Yoghurt: it's a matter of culture
I have something of a testy relationship with milk. Though I love what it can do in cookery, I love what it does to me significantly less.
I’m not (to the best of my knowledge) actually allergic to milk. More specifically I don’t think I’m allergic to the lactose found in milk, instead I simply find it hard to digest. A glass of cool fresh milk might taste delicious, but its effects can be rancorous.
I suppose I shouldn’t really be surprised – two legs good, four legs bad. The idea of suckling on the underside of a bovine is as strange to consider as it would be to experience. So we humans have made the concept less confronting by packaging the cow’s udder in a plastic bottle. Neat, eh?
But if milk is malicious, why then am I able to eat cheese and yoghurt to my heart’s content without the digestive rumblings. The answer is in the art of fermentation. Vignerons convert fruit sugars into alcohol, distillers and brewers do the same with grains. Then there’s the cheese-makers, and blessed be the cheese-makers. They convert the lactose found in raw milk into lactic acid, giving their prized product its distinctive tang.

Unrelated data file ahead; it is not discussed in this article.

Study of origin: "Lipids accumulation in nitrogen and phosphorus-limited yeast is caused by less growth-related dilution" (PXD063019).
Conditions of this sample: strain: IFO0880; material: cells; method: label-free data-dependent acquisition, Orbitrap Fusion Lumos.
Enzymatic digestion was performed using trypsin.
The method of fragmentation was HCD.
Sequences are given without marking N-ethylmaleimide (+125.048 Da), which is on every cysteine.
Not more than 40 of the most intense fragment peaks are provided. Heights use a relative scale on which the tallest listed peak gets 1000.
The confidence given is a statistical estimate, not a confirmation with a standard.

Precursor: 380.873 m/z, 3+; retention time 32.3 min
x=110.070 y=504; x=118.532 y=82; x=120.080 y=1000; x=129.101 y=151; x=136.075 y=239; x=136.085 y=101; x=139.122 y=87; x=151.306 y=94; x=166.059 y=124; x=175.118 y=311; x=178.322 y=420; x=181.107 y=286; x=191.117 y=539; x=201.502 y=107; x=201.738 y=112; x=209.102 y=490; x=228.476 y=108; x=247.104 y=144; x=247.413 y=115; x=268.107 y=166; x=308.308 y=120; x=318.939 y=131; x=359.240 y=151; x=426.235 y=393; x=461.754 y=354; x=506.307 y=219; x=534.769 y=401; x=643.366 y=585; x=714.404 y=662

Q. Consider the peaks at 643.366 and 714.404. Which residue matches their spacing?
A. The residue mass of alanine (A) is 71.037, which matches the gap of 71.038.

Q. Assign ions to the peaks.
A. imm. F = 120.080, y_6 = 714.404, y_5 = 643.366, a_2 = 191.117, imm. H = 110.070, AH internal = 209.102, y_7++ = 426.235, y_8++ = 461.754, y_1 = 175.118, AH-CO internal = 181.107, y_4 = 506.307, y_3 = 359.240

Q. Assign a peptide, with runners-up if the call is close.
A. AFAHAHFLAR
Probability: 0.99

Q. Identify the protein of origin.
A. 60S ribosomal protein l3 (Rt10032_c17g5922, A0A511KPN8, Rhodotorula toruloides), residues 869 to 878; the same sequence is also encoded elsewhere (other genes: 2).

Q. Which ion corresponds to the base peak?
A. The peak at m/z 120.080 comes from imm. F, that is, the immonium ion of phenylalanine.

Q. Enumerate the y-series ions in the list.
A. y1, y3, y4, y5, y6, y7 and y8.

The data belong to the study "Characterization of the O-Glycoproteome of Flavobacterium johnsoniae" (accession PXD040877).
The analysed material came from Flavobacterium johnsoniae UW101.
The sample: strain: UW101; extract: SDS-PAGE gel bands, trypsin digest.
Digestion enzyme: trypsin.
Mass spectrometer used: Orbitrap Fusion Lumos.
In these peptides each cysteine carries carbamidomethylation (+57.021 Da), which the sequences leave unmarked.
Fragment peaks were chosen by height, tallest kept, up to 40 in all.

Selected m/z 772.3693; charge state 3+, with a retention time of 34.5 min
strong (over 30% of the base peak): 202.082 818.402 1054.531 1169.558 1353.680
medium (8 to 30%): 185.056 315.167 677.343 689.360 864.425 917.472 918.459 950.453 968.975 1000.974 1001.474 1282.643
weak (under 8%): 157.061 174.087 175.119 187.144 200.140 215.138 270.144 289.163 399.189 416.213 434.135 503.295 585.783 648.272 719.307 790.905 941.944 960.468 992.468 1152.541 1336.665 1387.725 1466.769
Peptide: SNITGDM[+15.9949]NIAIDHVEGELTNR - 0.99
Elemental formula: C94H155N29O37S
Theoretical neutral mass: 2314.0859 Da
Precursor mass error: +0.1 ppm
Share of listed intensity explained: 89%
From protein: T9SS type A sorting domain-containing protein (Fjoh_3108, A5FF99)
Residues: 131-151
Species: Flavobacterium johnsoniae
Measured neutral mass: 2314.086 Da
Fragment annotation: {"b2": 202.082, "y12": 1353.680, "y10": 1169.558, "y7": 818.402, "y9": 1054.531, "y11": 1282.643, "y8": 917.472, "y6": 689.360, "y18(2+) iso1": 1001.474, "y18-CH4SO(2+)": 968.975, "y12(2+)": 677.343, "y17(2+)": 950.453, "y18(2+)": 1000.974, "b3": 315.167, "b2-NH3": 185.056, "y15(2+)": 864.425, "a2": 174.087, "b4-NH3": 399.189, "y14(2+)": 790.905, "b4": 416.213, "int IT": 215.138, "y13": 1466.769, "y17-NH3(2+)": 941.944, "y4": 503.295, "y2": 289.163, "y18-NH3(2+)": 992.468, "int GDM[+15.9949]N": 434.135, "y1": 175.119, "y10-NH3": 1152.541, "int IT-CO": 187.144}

The yoghurt makers work in a similar way, but use only specific microbial strains that have predictable results. The most famous of these bacteria is the lactobacillus bulgaricus which, if processed correctly, can remain alive even in the completed yoghurt, making it even more healthful to eat.
Speaking of healthy, there a note of caution to be considered when eating yoghurt. It is a great way to get calcium and protein in your diet, especially for kids, but sometimes everything is not as it seems when it comes to labelling.
It seems that the trend for low-fat yoghurt has spawned a slightly tricky side to the industry. Yoghurt made with full cream milk contained 4% fat will, as a matter of simple mathematics, be 96% fat-free. Similarly, yoghurt made with 2% fat milk cannot help but be 98% fat-free. The amount of fat involved is already so small it’s not worth worrying about. The bugger issue is to do with the amount of sugar added as a sweetener especially for fruit and flavoured yoghurts. Some yoghurts will contains more calories than a chocolate bar.
So for health’s sake, check the nutritional panel and choose a yoghurt with less than 15g of total sugars per 100g. Most of these will be natural milk and fruit sugars, making is a healthier choice.
Yoghurt that’s really good for you? Not that’s a bit easier to swallow.
For a great breakfast yoghurt recipe, click here.